Thus, Wikipedia should take an intentionally conservative, but not fanatical, stance. Inclusion of a name, meme, allegation, and the like should be a trailing indicator of notability. Jclemens (talk) 17:49, 18 January 2010 (UTC)

Well covered by existing policy[edit]

These examples are well covered by existing policy. We handle more difficult questions all the time. The first two are easily dismissed because there are no reliable sources. Tabloids and web sites almost never RS. Example 3 would be covered at all only if the legal case was notable, for example, if it set an important precedent. Even then there is no need to mention the details of the allegations as they were not reported as facts by reliable sources. Example 4 and 5 would come under WP:BLP1E and WP:NAMES. The fact that a person's name was widely reported in connection with a single event, especially where they were not seeking publicity, e.g. a crime victim, is not enough for inclusion in Wikipedia. --agr (talk) 18:45, 18 January 2010 (UTC)


If it was up to me, I would divide biographies into three categories:
Category A:

  • People who are truly notable. People who, if their biography was AfD'd, the AfD would be immediately deleted as obvious trollery, or at least closed as an immediate snowball keep.
  • People who have chosen to seek or hold an important position of public trust, that is, to run for political office, at or above a certain level (USA state rep or equivalent, say).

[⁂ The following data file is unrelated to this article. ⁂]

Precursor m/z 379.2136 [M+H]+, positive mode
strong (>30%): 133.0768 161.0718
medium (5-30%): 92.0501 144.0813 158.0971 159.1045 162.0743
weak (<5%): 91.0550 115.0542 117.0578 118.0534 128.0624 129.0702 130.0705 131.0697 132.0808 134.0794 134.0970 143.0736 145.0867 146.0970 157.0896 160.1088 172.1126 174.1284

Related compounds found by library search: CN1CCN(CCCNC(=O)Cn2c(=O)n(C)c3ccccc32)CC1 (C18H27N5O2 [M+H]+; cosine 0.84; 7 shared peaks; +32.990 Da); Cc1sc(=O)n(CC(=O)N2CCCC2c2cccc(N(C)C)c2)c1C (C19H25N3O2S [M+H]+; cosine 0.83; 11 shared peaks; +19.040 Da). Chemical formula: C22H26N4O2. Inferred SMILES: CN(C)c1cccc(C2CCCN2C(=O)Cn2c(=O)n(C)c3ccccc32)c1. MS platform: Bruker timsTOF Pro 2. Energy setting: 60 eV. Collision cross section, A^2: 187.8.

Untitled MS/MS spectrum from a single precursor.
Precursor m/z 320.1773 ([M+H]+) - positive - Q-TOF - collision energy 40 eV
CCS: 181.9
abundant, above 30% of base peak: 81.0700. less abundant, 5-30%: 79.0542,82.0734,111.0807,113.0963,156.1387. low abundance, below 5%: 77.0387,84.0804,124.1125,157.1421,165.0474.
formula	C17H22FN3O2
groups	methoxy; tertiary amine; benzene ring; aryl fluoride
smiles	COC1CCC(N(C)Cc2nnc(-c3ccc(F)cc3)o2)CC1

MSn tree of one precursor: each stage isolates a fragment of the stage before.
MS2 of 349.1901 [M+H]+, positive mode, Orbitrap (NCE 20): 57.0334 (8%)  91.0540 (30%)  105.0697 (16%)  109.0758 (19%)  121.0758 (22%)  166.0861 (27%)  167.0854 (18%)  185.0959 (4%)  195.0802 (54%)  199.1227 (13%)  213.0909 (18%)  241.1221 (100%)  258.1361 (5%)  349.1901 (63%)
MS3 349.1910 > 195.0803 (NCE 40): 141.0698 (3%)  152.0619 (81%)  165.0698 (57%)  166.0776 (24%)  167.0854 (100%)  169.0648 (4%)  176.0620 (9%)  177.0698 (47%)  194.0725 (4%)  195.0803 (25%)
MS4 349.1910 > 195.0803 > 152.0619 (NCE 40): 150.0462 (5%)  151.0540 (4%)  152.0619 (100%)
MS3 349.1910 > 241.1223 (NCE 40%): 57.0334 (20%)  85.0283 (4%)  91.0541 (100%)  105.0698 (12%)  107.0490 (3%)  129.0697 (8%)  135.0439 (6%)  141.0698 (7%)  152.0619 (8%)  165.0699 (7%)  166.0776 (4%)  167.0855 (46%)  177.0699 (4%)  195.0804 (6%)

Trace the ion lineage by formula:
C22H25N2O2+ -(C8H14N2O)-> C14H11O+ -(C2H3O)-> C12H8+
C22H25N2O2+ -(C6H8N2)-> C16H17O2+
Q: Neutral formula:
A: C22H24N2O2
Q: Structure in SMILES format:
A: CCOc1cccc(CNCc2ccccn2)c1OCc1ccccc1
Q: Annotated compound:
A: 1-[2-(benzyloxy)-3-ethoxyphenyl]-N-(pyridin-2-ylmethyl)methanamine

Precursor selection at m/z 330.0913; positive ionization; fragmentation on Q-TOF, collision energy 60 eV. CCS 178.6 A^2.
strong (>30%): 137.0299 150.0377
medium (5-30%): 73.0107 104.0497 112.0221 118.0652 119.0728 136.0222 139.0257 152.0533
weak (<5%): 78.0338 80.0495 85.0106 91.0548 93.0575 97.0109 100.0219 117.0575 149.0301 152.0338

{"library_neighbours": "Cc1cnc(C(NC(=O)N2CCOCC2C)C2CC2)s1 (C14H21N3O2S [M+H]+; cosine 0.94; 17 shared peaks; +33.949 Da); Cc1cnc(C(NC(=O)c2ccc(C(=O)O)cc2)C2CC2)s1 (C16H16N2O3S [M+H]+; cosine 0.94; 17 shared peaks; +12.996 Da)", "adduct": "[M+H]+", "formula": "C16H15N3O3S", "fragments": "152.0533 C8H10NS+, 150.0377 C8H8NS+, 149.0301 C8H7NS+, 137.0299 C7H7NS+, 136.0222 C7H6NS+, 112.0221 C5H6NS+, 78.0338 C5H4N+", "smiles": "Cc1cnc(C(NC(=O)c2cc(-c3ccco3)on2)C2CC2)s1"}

• I would also add, although I know this would never fly: People who have chosen to use the Wikipedia for self-promotion. That is, people who have chosen to pollute and degrade our encyclopedia with puff pieces about their unworthy selves.

Category B:

  • Everyone else, except category C.

Category C:

  • Hapless mooks caught under the wheels of the Great Information Juggernaut.

People in Category A are more or less fair game. People in category B should be treated with great care, and a request by them for deletion of their article should be considered with favor. People in Category C should be left alone and should not have articles no matter how many newspaper stories there are about them, period.

Obviously the criteria for the categories stateg here are subjective, but so what? Figuring out hard cases using shifty criteria is what we were put on this Earth for. Of course you'll never get most Wikipedians to agree with that. Herostratus (talk) 14:59, 17 August 2010 (UTC)

Great essay[edit]

Nice work. --John (talk) 22:20, 5 September 2013 (UTC)

Thanks very much. I read through it again just now (it's been three-plus years) and was able to simplify some of the "Bradspeak" in the introduction. Newyorkbrad (talk) 16:58, 6 September 2013 (UTC)